Like a nonfiction version of All the King's Men, The Politician offers a truly disturbing, even shocking, perspective on the risks taken and tactics employed by a man determined to rule the most powerful nation on earth.
Idealistic and ambitious, Andrew Young volunteered for the John Edwards campaign for Senate in 1998 and quickly became the candidate's right-hand man. As the senator became a national star, Young's responsibilities grew. For a decade he was this politician's confidant, and he was assured he was "like family." In time, however, Young was drawn into a series of questionable assignments that culminated with Edwards asking him to help conceal the senator's ongoing adultery. Days before the 2008 presidential primaries began, Young gained international notoriety when he told the world that he was the father of a child being carried by a woman named Rielle Hunter, who was actually the senator's mistress. While Young began a life on the run, hiding from the press with his family and alleged mistress, John Edwards continued to pursue the presidency and then the vice presidency in the future Obama administration.
Young had been the senator's closest aide and most trusted friend. He believed that John Edwards could be a great president and was assured throughout the cover-up that his boss and friend would ultimately step forward to both tell the truth and protect his aide's career. Neither promise was kept.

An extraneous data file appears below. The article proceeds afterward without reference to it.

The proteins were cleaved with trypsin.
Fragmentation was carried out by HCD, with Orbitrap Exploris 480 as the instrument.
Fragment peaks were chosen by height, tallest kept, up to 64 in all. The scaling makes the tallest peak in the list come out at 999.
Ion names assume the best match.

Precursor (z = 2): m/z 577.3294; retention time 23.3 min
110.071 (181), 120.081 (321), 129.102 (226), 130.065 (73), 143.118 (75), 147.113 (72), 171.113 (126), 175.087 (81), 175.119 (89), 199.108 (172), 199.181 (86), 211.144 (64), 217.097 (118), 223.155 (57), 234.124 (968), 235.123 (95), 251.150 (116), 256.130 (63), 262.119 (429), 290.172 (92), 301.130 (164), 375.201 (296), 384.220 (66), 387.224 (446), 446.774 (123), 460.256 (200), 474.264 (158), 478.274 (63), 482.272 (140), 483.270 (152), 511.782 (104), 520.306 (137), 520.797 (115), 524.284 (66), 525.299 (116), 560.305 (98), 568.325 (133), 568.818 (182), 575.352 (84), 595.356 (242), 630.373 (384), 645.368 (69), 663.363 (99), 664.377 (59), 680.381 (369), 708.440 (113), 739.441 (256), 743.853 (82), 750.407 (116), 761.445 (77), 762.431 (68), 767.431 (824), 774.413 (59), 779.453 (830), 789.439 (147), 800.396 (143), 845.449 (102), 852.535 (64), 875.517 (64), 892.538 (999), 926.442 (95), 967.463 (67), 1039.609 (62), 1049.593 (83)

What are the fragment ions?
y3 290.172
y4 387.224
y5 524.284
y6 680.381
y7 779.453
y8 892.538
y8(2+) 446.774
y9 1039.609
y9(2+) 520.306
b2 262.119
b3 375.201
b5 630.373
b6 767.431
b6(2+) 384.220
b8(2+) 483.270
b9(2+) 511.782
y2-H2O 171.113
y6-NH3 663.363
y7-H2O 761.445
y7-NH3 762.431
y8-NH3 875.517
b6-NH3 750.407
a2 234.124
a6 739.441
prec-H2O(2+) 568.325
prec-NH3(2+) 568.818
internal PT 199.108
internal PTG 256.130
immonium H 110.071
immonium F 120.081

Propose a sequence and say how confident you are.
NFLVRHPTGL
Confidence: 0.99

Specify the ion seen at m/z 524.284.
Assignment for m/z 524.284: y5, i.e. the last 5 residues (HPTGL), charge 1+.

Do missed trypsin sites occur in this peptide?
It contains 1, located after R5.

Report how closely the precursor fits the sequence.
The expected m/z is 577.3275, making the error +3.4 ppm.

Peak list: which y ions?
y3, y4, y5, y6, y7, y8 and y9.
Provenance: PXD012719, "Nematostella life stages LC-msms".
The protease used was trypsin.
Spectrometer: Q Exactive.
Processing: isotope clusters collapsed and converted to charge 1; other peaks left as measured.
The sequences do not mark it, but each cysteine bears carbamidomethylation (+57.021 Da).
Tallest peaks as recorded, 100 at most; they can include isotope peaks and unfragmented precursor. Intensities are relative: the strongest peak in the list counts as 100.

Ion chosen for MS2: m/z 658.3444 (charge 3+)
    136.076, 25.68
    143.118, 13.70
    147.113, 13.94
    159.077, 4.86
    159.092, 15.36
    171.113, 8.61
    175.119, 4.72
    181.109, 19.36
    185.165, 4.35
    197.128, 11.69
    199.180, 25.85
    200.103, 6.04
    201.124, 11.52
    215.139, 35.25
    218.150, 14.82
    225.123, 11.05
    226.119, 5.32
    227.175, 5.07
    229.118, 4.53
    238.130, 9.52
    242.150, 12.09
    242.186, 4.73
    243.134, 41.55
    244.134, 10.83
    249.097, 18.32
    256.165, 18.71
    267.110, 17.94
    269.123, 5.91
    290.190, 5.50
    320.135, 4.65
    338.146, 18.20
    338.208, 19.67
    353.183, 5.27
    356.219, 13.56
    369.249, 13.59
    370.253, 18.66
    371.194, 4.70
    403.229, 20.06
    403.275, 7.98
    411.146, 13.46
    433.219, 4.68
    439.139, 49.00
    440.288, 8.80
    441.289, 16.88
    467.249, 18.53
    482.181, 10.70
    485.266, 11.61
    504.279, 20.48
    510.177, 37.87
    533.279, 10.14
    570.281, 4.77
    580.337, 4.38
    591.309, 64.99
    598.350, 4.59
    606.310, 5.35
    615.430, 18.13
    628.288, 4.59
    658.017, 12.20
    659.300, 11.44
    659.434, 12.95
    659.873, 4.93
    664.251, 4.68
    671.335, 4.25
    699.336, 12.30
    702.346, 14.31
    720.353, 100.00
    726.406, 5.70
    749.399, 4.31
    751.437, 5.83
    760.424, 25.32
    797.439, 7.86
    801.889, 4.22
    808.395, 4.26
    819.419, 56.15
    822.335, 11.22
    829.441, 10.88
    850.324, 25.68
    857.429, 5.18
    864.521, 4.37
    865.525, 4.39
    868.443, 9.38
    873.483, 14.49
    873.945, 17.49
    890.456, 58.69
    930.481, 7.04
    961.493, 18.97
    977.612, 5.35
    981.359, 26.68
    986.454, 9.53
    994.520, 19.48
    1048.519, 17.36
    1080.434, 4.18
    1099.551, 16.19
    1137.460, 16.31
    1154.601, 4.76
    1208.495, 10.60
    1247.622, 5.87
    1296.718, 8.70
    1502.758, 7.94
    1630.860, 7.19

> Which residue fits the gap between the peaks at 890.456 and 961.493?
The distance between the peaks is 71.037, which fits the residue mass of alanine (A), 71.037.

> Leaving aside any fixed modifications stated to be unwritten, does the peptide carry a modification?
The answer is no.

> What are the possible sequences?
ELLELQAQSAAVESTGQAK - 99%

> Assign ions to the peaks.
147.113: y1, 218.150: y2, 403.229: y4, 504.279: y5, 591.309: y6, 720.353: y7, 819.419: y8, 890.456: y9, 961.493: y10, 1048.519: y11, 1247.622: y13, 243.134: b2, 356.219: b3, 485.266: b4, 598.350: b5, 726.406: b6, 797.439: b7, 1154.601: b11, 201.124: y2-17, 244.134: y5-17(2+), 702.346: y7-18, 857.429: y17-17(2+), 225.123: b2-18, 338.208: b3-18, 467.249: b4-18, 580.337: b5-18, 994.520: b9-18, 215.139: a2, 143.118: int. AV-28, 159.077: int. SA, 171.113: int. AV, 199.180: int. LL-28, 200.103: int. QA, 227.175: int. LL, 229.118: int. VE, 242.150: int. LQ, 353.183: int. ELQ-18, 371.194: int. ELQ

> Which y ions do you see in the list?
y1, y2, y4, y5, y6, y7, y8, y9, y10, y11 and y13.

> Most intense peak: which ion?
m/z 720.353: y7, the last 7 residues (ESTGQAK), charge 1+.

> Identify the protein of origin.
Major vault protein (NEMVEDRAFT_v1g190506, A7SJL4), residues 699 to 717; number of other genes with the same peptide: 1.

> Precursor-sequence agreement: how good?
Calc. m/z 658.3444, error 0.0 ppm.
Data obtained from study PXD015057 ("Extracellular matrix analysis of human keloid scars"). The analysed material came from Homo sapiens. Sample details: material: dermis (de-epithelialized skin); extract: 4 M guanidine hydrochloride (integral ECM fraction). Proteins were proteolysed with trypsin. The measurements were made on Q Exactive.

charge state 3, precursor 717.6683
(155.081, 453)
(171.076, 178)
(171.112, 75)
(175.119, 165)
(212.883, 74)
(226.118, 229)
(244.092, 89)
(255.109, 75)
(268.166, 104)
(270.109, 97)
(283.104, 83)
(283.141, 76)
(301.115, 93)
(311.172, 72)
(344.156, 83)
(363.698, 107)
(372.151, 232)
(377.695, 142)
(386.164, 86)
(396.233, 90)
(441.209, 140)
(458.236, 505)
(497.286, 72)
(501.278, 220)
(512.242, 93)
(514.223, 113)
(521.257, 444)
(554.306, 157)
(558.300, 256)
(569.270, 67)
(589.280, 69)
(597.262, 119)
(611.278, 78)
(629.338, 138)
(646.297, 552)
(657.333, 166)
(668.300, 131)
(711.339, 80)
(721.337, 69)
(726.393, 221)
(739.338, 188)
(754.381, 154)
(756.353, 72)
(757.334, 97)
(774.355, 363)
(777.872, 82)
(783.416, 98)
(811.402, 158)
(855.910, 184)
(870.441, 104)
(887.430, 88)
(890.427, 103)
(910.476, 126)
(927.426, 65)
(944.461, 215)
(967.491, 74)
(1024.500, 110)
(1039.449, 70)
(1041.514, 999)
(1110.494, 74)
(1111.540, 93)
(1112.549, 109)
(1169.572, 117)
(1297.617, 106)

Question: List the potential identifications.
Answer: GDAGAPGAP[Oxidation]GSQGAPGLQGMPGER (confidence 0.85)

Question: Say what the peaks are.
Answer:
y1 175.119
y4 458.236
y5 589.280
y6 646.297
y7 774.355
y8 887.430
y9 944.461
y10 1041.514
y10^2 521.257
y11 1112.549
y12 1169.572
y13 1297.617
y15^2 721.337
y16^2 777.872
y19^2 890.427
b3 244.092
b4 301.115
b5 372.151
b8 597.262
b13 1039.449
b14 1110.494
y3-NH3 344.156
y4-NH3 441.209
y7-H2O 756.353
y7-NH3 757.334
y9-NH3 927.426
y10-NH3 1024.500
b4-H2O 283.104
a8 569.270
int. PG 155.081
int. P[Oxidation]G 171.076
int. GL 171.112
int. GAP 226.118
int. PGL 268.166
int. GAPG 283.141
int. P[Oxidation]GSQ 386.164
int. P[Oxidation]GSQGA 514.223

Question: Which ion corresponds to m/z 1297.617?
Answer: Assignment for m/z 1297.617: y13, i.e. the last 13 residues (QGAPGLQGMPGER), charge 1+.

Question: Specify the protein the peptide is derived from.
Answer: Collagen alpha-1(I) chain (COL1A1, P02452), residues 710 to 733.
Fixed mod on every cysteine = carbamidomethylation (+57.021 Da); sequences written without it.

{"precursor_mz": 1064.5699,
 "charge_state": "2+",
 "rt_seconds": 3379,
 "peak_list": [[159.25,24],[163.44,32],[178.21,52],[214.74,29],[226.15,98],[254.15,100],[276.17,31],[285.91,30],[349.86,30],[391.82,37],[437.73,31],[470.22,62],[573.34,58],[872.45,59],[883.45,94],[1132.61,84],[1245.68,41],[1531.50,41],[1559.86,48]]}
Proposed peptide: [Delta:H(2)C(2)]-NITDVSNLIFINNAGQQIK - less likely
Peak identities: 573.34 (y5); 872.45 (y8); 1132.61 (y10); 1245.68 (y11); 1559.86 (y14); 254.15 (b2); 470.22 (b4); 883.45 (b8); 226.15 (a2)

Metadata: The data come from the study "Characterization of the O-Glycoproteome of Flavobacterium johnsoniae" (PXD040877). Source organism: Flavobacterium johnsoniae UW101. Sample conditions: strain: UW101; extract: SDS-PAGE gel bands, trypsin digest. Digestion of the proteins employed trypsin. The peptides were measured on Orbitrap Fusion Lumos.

Not only is The Politician a moving personal account of Andrew Young's political education, but it also offers a look at the trajectory that made John Edwards the ideal Democratic candidate for president and the hubris that brought him down, leaving his career, his marriage, and his dreams in ashes.
©2010 Andrew Young (P)2010 Tantor
Things aren't always what they seem. John Edwards fooled a lot of people in the beginning..including me. I am just a regular voter who liked what they saw in this man...I have learned to dig deeper when looking at any candidate seeking public office. This book was informative about the sacrifices made by the campaign staff. Andrew Young was not spiteful his account.. which made it more credible for me. The journey of this young man is honest and heartfelt. He accepts responsibility for his part in all of it... which think I is redemptive. A real eye opener for all of us.
I highly recommend this book to anyone that want's a better glimpse at what kind of sleaze that populates politics. Beyond even Edward's affair your get a feel for just how shallow and manipulative these people are. If you love to believe in platitudes, claims of hope, change, fighting poverty and two Americas, and changing the status quo... this book isn't for you.
I aplaude the author who's currently embattled in legal matters for making this revealing book. He put his neck on the line and got nothing for his efforts in helping the disgraced John Edwards. Hopefully his work in writing this book will help people to look for truly genuine, honest, common sense intelligent politicians that represent them and are true to their beliefs... and not just saying something so they can get votes and suckle at the teet of wealthy donors, celebrities and the elite.